How to Be Happy

alex atkins bookshelf cultureHow many times have you heard someone say, “I just want to be happy.” Unfortunately, it is not easy to find happiness when each day you are bombarded with thousands of ads and brand messages to convince you that you are not happy until you purchase, lease, eat, drink, smoke, wear, or use the latest and greatest products. Buy now! Order yours today! See the results tomorrow!

Research by Media Dynamics, Inc. and other recent studies have found that each day a person sees an average of 362 ads per day, consuming up to 6 hours of your day. But even more startling is that each day a person sees from 3,000 to 20,000 brand exposures — labels or logos on just about every product, article of clothing, signage, billboards, magazines junk mail, as well as digital ads on websites, videos, emails, and tweets. Realize, of course, that Google and Facebook are essentially advertising companies — a large portion of their revenue comes from collecting as much data about you and then exposing you to very targeted, personalized ads so that you can buy more stuff… so you can be happy.

This incessant advertising plays a very key role in the economy: companies make a profit and grow by selling you lots of stuff — mostly stuff you want but don’t actually need. However, herein lies the subtle but insidious effect of advertising — it does so at the expense of your mental well-being, your self esteem, your soul. The role of advertising is make you feel bad about yourself, about your life, about the stuff you currently own in order to promote the myth that happiness is a goal, that happiness is just a purchase away. And when you don’t find happiness in that particular product, they are ready to sell you the upgrade, the new and improved version. In effect, advertisers and the companies they work for place you on the treadmill of endless consumption and acquisition. So how can we find happiness?

The antidote to this mindless consumerism is to embrace the age-old wisdom promoted by the ancient Greeks that essentially states that happiness is not found in things, but rather within. And the Greeks were wise enough to know that happiness is not a goal;  Eleanor Roosevelt said it best: “Happiness is not a goal… it’s a byproduct of a life well lived.” Amen sister.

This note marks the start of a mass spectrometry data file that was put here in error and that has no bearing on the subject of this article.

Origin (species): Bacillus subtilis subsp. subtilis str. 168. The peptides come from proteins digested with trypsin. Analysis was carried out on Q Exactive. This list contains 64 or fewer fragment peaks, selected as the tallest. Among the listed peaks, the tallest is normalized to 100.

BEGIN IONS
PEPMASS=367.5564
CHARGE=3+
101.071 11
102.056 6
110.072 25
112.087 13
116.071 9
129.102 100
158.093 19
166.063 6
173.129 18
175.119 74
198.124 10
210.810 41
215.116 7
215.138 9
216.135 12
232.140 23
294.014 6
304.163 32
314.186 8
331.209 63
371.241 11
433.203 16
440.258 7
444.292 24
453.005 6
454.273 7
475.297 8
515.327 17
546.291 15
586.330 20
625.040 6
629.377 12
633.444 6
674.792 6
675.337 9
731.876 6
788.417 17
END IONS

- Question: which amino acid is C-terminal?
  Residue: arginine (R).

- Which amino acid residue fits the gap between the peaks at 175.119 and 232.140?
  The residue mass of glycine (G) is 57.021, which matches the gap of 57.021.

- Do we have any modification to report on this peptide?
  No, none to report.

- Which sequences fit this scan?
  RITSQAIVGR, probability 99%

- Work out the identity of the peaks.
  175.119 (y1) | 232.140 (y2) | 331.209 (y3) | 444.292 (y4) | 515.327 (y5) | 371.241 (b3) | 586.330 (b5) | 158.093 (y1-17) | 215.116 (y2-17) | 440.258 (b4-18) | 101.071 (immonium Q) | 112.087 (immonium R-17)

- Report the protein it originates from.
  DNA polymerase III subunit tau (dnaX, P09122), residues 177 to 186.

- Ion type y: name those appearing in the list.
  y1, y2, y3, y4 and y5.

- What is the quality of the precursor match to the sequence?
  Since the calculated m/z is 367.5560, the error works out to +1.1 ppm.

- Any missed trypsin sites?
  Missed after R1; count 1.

Ponder this liberating thought for a moment: if everyone were happy, advertising would not flourish because it would be so difficult to promote so many products to people who understood that they didn’t need them. You wouldn’t be bombarded with 362 ads a day, freeing up six hours each day. Achieving happiness begins by dismissing advertising’s constant efforts to belittle who you are and embracing the wisdom of how to be happy promulgated by the notable philosophers. Who knew that being happy was so inexpensive and affordable?

Epictetus: “Wealth consists not in having great possessions, but in having few wants.” 

Immanuel Kant: ““We are not rich by what we possess but by what we can do without.” 

John Stuart Mill: “I have learned to seek my happiness by limiting my desires, rather than in attempting to satisfy them.”

Plato: “The greatest wealth is to live content with little.”

Socrates: “He who is not contented with what he has, would not be contented with what he would like to have.”

Socrates: “He is richest who is content with the least, for content is the wealth of nature.”

Socrates: “Contentment is natural wealth, luxury is artificial poverty.”

Lao Tzu: ““Be content with what you have; rejoice in the way things are. When you realize there is nothing lacking, the whole world belongs to you.”

Read related posts: The Paradox of the American Dream
The Wisdom of the Ancient Greeks
Doublets: The Value of Wisdom
The Virtue of Wisdom
The Wisdom of Tom Shadyac
The Wisdom of a Grandmother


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